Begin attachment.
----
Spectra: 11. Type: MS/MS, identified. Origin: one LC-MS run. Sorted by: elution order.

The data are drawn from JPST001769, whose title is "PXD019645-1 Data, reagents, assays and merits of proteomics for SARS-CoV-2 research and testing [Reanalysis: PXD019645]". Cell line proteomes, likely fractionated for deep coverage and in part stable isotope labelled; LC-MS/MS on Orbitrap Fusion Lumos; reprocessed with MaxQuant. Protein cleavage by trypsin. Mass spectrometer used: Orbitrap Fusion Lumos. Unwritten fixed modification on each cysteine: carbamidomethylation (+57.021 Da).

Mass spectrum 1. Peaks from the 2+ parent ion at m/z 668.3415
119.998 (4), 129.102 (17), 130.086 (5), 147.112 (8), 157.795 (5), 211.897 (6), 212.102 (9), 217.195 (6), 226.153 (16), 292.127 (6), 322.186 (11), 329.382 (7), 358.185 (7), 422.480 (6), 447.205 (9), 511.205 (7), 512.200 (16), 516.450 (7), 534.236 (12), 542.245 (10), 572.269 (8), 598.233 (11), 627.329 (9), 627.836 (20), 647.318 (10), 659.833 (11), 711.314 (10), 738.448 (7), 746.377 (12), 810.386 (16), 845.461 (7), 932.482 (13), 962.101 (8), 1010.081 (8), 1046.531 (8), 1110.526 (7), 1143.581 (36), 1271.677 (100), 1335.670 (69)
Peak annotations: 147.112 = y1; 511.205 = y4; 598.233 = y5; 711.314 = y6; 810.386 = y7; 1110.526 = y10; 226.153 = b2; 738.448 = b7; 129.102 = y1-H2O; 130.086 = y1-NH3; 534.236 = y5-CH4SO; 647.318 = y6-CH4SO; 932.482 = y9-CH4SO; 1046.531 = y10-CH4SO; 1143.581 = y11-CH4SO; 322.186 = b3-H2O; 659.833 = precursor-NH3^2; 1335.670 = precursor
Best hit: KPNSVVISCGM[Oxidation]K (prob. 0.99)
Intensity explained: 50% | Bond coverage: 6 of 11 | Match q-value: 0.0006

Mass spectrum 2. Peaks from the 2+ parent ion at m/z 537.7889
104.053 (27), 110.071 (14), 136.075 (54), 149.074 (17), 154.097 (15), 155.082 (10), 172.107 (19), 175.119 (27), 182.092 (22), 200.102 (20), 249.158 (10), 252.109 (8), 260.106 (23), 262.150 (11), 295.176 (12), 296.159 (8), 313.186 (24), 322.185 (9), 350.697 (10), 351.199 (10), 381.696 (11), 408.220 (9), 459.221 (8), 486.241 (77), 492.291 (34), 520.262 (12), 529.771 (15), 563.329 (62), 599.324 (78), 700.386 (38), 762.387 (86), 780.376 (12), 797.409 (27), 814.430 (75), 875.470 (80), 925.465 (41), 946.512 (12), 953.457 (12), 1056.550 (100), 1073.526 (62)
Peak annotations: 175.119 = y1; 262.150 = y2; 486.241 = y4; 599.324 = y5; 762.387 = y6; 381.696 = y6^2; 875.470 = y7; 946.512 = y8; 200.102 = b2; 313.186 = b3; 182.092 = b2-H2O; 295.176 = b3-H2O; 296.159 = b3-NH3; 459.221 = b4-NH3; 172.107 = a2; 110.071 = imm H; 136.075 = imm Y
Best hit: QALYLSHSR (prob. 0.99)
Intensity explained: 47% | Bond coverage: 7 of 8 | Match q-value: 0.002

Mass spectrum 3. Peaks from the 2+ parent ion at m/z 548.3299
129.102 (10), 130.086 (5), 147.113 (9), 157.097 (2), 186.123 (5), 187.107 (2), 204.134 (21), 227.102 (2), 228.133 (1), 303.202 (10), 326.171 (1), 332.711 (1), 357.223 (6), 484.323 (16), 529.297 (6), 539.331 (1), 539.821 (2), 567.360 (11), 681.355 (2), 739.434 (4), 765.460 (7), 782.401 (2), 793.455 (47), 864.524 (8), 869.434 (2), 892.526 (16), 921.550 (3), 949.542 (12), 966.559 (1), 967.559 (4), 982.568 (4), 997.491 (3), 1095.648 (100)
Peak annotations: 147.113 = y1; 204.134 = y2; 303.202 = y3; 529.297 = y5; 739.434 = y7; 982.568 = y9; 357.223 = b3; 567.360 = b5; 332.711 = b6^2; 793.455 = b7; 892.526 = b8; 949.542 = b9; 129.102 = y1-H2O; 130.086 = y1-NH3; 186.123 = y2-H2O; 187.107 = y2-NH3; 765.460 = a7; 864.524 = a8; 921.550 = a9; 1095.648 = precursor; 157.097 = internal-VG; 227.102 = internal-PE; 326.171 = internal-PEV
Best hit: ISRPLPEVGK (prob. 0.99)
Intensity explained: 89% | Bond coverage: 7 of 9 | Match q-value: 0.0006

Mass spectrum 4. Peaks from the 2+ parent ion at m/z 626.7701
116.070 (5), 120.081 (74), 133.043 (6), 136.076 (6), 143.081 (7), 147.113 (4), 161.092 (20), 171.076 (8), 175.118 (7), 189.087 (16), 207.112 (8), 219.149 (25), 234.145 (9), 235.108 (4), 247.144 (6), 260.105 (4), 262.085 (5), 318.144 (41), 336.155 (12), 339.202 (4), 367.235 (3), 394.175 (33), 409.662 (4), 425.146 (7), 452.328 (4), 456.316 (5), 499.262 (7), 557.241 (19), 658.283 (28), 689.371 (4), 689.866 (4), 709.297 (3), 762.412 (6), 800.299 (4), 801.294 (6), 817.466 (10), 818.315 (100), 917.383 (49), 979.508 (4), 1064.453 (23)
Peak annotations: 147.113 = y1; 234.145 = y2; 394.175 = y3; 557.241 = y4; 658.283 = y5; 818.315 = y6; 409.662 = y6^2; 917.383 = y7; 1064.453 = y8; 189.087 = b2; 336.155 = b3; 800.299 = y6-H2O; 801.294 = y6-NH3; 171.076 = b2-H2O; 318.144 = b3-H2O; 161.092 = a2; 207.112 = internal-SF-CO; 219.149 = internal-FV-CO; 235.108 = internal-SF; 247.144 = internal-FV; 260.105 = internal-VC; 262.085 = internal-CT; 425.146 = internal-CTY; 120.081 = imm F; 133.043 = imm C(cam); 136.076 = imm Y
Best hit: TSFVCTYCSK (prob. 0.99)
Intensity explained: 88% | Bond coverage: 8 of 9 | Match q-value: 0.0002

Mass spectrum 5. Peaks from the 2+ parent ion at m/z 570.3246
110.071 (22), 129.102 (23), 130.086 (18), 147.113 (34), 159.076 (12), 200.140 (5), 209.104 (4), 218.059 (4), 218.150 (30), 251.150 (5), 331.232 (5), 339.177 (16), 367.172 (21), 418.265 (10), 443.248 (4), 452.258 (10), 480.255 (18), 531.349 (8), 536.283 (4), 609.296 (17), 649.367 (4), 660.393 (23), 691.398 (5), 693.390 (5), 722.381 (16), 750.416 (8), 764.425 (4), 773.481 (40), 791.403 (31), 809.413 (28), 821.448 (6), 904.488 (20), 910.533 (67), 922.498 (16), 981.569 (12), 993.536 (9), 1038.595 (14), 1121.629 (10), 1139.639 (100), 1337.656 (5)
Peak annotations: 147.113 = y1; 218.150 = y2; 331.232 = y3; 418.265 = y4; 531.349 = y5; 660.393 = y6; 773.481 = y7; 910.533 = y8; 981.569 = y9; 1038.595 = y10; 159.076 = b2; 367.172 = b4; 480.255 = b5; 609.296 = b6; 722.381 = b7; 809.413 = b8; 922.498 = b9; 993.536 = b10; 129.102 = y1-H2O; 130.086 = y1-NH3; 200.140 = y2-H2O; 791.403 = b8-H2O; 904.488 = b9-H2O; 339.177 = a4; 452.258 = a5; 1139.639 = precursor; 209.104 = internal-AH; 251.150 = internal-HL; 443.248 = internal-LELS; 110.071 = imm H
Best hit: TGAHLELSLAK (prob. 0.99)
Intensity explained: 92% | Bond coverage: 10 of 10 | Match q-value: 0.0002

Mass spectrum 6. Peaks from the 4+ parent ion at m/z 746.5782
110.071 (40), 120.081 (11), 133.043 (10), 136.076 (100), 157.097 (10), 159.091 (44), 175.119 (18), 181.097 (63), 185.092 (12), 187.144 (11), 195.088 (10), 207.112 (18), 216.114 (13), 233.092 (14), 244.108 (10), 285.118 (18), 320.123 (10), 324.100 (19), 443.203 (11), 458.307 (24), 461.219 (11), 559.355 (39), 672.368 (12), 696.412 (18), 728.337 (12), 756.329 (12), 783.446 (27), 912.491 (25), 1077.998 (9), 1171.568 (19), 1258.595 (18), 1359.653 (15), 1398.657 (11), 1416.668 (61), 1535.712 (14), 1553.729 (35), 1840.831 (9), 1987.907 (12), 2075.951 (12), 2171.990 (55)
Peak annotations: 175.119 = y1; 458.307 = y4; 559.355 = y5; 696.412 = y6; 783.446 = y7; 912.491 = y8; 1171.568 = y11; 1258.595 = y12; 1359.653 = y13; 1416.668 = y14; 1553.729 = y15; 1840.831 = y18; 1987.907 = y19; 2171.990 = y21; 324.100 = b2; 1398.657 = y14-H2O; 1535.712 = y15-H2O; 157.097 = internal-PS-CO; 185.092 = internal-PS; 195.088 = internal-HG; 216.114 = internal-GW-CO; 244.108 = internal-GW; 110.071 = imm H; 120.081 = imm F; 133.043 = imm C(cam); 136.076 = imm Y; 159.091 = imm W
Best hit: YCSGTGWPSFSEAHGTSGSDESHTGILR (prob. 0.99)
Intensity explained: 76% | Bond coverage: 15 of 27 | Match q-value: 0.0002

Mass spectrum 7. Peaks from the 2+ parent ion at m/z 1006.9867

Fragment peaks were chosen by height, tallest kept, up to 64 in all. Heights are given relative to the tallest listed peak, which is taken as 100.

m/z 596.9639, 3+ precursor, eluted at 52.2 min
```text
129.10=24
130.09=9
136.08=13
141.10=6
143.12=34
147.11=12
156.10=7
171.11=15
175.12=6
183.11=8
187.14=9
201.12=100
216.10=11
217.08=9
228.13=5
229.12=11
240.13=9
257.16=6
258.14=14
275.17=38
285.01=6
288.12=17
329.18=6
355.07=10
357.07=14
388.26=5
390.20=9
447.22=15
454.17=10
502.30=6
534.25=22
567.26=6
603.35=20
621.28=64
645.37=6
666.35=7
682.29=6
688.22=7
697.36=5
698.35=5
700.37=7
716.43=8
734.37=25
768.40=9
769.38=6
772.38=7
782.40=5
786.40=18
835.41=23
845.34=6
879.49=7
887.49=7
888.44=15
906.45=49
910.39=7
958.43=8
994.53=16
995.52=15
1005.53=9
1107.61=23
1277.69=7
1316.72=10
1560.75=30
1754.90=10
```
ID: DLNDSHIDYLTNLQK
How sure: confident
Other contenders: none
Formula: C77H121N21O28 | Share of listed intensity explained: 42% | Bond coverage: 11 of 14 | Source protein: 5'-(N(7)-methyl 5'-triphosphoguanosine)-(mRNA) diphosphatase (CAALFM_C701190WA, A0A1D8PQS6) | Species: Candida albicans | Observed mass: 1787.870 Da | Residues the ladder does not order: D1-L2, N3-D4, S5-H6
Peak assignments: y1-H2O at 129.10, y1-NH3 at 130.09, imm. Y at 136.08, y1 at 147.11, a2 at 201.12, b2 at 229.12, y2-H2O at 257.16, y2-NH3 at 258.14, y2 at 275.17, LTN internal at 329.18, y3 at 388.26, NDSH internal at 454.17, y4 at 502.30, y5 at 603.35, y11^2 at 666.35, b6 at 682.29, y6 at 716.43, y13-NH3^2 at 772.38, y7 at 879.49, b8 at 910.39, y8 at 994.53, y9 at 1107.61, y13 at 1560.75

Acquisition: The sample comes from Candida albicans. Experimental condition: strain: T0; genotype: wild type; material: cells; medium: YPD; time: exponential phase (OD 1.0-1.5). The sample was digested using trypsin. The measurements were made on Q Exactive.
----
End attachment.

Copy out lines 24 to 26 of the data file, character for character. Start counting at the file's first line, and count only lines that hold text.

110.071 (22), 129.102 (23), 130.086 (18), 147.113 (34), 159.076 (12), 200.140 (5), 209.104 (4), 218.059 (4), 218.150 (30), 251.150 (5), 331.232 (5), 339.177 (16), 367.172 (21), 418.265 (10), 443.248 (4), 452.258 (10), 480.255 (18), 531.349 (8), 536.283 (4), 609.296 (17), 649.367 (4), 660.393 (23), 691.398 (5), 693.390 (5), 722.381 (16), 750.416 (8), 764.425 (4), 773.481 (40), 791.403 (31), 809.413 (28), 821.448 (6), 904.488 (20), 910.533 (67), 922.498 (16), 981.569 (12), 993.536 (9), 1038.595 (14), 1121.629 (10), 1139.639 (100), 1337.656 (5)
Peak annotations: 147.113 = y1; 218.150 = y2; 331.232 = y3; 418.265 = y4; 531.349 = y5; 660.393 = y6; 773.481 = y7; 910.533 = y8; 981.569 = y9; 1038.595 = y10; 159.076 = b2; 367.172 = b4; 480.255 = b5; 609.296 = b6; 722.381 = b7; 809.413 = b8; 922.498 = b9; 993.536 = b10; 129.102 = y1-H2O; 130.086 = y1-NH3; 200.140 = y2-H2O; 791.403 = b8-H2O; 904.488 = b9-H2O; 339.177 = a4; 452.258 = a5; 1139.639 = precursor; 209.104 = internal-AH; 251.150 = internal-HL; 443.248 = internal-LELS; 110.071 = imm H
Best hit: TGAHLELSLAK (prob. 0.99)